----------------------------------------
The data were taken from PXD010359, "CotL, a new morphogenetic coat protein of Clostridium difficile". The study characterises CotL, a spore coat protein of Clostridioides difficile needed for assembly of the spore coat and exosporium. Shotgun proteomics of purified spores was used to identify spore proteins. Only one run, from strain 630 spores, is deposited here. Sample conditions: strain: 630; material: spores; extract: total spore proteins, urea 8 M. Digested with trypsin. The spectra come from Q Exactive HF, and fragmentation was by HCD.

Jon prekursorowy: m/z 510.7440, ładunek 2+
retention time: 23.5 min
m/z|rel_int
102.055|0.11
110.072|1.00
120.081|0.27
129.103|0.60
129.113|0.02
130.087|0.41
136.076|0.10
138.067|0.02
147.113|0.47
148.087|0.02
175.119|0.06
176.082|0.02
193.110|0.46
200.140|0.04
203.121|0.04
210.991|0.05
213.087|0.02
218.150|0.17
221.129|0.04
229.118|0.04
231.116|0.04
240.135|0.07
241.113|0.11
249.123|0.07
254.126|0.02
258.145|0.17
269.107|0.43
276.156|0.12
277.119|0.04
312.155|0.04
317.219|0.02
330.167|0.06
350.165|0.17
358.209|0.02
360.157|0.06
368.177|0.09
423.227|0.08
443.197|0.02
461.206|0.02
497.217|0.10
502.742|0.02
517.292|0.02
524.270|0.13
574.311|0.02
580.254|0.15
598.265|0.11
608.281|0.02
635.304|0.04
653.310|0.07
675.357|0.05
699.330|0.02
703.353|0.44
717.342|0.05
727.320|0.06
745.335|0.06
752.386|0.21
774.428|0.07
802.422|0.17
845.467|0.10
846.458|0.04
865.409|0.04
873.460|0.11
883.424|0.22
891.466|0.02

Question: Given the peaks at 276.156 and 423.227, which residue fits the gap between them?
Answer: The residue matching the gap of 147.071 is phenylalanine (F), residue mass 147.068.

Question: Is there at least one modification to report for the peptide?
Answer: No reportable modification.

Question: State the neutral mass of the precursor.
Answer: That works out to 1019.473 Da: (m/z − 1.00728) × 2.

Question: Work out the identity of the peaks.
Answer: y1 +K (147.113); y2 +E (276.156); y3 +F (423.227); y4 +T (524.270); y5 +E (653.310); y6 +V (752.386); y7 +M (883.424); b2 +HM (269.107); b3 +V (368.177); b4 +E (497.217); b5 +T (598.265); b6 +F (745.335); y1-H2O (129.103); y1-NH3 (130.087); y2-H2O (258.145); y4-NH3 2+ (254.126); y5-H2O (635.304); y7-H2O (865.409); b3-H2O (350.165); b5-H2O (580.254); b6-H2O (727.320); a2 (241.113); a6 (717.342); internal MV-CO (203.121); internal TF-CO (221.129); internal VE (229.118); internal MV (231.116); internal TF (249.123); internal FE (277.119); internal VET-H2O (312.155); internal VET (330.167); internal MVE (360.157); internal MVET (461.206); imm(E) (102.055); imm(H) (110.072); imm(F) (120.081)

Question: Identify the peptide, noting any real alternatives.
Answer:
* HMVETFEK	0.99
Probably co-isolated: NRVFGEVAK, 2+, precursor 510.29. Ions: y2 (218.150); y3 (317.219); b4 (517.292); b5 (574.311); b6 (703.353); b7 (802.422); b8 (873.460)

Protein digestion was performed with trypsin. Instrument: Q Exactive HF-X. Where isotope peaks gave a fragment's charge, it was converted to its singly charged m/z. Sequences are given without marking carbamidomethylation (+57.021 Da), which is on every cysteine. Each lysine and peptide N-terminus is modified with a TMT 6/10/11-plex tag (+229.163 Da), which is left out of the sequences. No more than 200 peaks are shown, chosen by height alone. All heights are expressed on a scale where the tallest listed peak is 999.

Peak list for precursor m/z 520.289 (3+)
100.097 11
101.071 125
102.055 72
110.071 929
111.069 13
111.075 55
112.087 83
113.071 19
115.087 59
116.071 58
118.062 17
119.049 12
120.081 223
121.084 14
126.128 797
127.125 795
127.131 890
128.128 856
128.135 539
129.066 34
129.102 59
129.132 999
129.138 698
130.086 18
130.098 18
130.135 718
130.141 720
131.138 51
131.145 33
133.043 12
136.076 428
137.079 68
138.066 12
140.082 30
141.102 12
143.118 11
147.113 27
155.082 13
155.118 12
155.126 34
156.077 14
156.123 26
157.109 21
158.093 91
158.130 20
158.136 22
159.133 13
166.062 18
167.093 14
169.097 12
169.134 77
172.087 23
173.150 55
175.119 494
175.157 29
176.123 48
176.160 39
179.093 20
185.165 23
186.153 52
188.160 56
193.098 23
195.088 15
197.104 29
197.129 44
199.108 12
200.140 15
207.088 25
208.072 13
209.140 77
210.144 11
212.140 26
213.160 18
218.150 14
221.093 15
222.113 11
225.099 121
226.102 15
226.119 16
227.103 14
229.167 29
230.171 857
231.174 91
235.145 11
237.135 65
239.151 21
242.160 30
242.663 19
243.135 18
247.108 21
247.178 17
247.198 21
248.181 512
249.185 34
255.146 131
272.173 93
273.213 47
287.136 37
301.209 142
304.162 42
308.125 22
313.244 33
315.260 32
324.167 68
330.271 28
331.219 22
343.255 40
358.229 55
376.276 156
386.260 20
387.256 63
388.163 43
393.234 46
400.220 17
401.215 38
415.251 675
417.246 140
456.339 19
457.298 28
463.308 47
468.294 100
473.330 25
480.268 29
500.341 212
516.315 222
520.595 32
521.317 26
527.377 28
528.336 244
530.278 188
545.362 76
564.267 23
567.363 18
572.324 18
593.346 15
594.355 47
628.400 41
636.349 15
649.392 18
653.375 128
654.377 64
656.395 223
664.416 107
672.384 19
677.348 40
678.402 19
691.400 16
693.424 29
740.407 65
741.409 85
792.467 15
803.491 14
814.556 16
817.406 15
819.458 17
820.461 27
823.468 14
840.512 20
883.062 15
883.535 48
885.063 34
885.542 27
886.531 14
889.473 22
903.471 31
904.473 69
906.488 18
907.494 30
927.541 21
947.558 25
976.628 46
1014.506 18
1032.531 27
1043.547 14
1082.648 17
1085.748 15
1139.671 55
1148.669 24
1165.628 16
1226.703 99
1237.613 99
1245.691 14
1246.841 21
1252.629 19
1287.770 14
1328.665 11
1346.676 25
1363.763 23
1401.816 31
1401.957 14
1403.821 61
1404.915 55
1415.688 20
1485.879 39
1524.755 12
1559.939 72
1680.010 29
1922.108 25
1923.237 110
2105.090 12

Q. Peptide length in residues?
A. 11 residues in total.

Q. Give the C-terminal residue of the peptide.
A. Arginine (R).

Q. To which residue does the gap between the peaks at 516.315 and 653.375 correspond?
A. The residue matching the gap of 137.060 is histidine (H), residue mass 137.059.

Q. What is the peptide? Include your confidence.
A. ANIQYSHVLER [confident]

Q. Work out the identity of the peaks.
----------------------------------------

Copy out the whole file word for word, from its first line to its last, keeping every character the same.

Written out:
The data were taken from PXD010359, "CotL, a new morphogenetic coat protein of Clostridium difficile". The study characterises CotL, a spore coat protein of Clostridioides difficile needed for assembly of the spore coat and exosporium. Shotgun proteomics of purified spores was used to identify spore proteins. Only one run, from strain 630 spores, is deposited here. Sample conditions: strain: 630; material: spores; extract: total spore proteins, urea 8 M. Digested with trypsin. The spectra come from Q Exactive HF, and fragmentation was by HCD.

Jon prekursorowy: m/z 510.7440, ładunek 2+
retention time: 23.5 min
m/z|rel_int
102.055|0.11
110.072|1.00
120.081|0.27
129.103|0.60
129.113|0.02
130.087|0.41
136.076|0.10
138.067|0.02
147.113|0.47
148.087|0.02
175.119|0.06
176.082|0.02
193.110|0.46
200.140|0.04
203.121|0.04
210.991|0.05
213.087|0.02
218.150|0.17
221.129|0.04
229.118|0.04
231.116|0.04
240.135|0.07
241.113|0.11
249.123|0.07
254.126|0.02
258.145|0.17
269.107|0.43
276.156|0.12
277.119|0.04
312.155|0.04
317.219|0.02
330.167|0.06
350.165|0.17
358.209|0.02
360.157|0.06
368.177|0.09
423.227|0.08
443.197|0.02
461.206|0.02
497.217|0.10
502.742|0.02
517.292|0.02
524.270|0.13
574.311|0.02
580.254|0.15
598.265|0.11
608.281|0.02
635.304|0.04
653.310|0.07
675.357|0.05
699.330|0.02
703.353|0.44
717.342|0.05
727.320|0.06
745.335|0.06
752.386|0.21
774.428|0.07
802.422|0.17
845.467|0.10
846.458|0.04
865.409|0.04
873.460|0.11
883.424|0.22
891.466|0.02

Question: Given the peaks at 276.156 and 423.227, which residue fits the gap between them?
Answer: The residue matching the gap of 147.071 is phenylalanine (F), residue mass 147.068.

Question: Is there at least one modification to report for the peptide?
Answer: No reportable modification.

Question: State the neutral mass of the precursor.
Answer: That works out to 1019.473 Da: (m/z − 1.00728) × 2.

Question: Work out the identity of the peaks.
Answer: y1 +K (147.113); y2 +E (276.156); y3 +F (423.227); y4 +T (524.270); y5 +E (653.310); y6 +V (752.386); y7 +M (883.424); b2 +HM (269.107); b3 +V (368.177); b4 +E (497.217); b5 +T (598.265); b6 +F (745.335); y1-H2O (129.103); y1-NH3 (130.087); y2-H2O (258.145); y4-NH3 2+ (254.126); y5-H2O (635.304); y7-H2O (865.409); b3-H2O (350.165); b5-H2O (580.254); b6-H2O (727.320); a2 (241.113); a6 (717.342); internal MV-CO (203.121); internal TF-CO (221.129); internal VE (229.118); internal MV (231.116); internal TF (249.123); internal FE (277.119); internal VET-H2O (312.155); internal VET (330.167); internal MVE (360.157); internal MVET (461.206); imm(E) (102.055); imm(H) (110.072); imm(F) (120.081)

Question: Identify the peptide, noting any real alternatives.
Answer:
* HMVETFEK	0.99
Probably co-isolated: NRVFGEVAK, 2+, precursor 510.29. Ions: y2 (218.150); y3 (317.219); b4 (517.292); b5 (574.311); b6 (703.353); b7 (802.422); b8 (873.460)

Protein digestion was performed with trypsin. Instrument: Q Exactive HF-X. Where isotope peaks gave a fragment's charge, it was converted to its singly charged m/z. Sequences are given without marking carbamidomethylation (+57.021 Da), which is on every cysteine. Each lysine and peptide N-terminus is modified with a TMT 6/10/11-plex tag (+229.163 Da), which is left out of the sequences. No more than 200 peaks are shown, chosen by height alone. All heights are expressed on a scale where the tallest listed peak is 999.

Peak list for precursor m/z 520.289 (3+)
100.097 11
101.071 125
102.055 72
110.071 929
111.069 13
111.075 55
112.087 83
113.071 19
115.087 59
116.071 58
118.062 17
119.049 12
120.081 223
121.084 14
126.128 797
127.125 795
127.131 890
128.128 856
128.135 539
129.066 34
129.102 59
129.132 999
129.138 698
130.086 18
130.098 18
130.135 718
130.141 720
131.138 51
131.145 33
133.043 12
136.076 428
137.079 68
138.066 12
140.082 30
141.102 12
143.118 11
147.113 27
155.082 13
155.118 12
155.126 34
156.077 14
156.123 26
157.109 21
158.093 91
158.130 20
158.136 22
159.133 13
166.062 18
167.093 14
169.097 12
169.134 77
172.087 23
173.150 55
175.119 494
175.157 29
176.123 48
176.160 39
179.093 20
185.165 23
186.153 52
188.160 56
193.098 23
195.088 15
197.104 29
197.129 44
199.108 12
200.140 15
207.088 25
208.072 13
209.140 77
210.144 11
212.140 26
213.160 18
218.150 14
221.093 15
222.113 11
225.099 121
226.102 15
226.119 16
227.103 14
229.167 29
230.171 857
231.174 91
235.145 11
237.135 65
239.151 21
242.160 30
242.663 19
243.135 18
247.108 21
247.178 17
247.198 21
248.181 512
249.185 34
255.146 131
272.173 93
273.213 47
287.136 37
301.209 142
304.162 42
308.125 22
313.244 33
315.260 32
324.167 68
330.271 28
331.219 22
343.255 40
358.229 55
376.276 156
386.260 20
387.256 63
388.163 43
393.234 46
400.220 17
401.215 38
415.251 675
417.246 140
456.339 19
457.298 28
463.308 47
468.294 100
473.330 25
480.268 29
500.341 212
516.315 222
520.595 32
521.317 26
527.377 28
528.336 244
530.278 188
545.362 76
564.267 23
567.363 18
572.324 18
593.346 15
594.355 47
628.400 41
636.349 15
649.392 18
653.375 128
654.377 64
656.395 223
664.416 107
672.384 19
677.348 40
678.402 19
691.400 16
693.424 29
740.407 65
741.409 85
792.467 15
803.491 14
814.556 16
817.406 15
819.458 17
820.461 27
823.468 14
840.512 20
883.062 15
883.535 48
885.063 34
885.542 27
886.531 14
889.473 22
903.471 31
904.473 69
906.488 18
907.494 30
927.541 21
947.558 25
976.628 46
1014.506 18
1032.531 27
1043.547 14
1082.648 17
1085.748 15
1139.671 55
1148.669 24
1165.628 16
1226.703 99
1237.613 99
1245.691 14
1246.841 21
1252.629 19
1287.770 14
1328.665 11
1346.676 25
1363.763 23
1401.816 31
1401.957 14
1403.821 61
1404.915 55
1415.688 20
1485.879 39
1524.755 12
1559.939 72
1680.010 29
1922.108 25
1923.237 110
2105.090 12

Q. Peptide length in residues?
A. 11 residues in total.

Q. Give the C-terminal residue of the peptide.
A. Arginine (R).

Q. To which residue does the gap between the peaks at 516.315 and 653.375 correspond?
A. The residue matching the gap of 137.060 is histidine (H), residue mass 137.059.

Q. What is the peptide? Include your confidence.
A. ANIQYSHVLER [confident]

Q. Work out the identity of the peaks.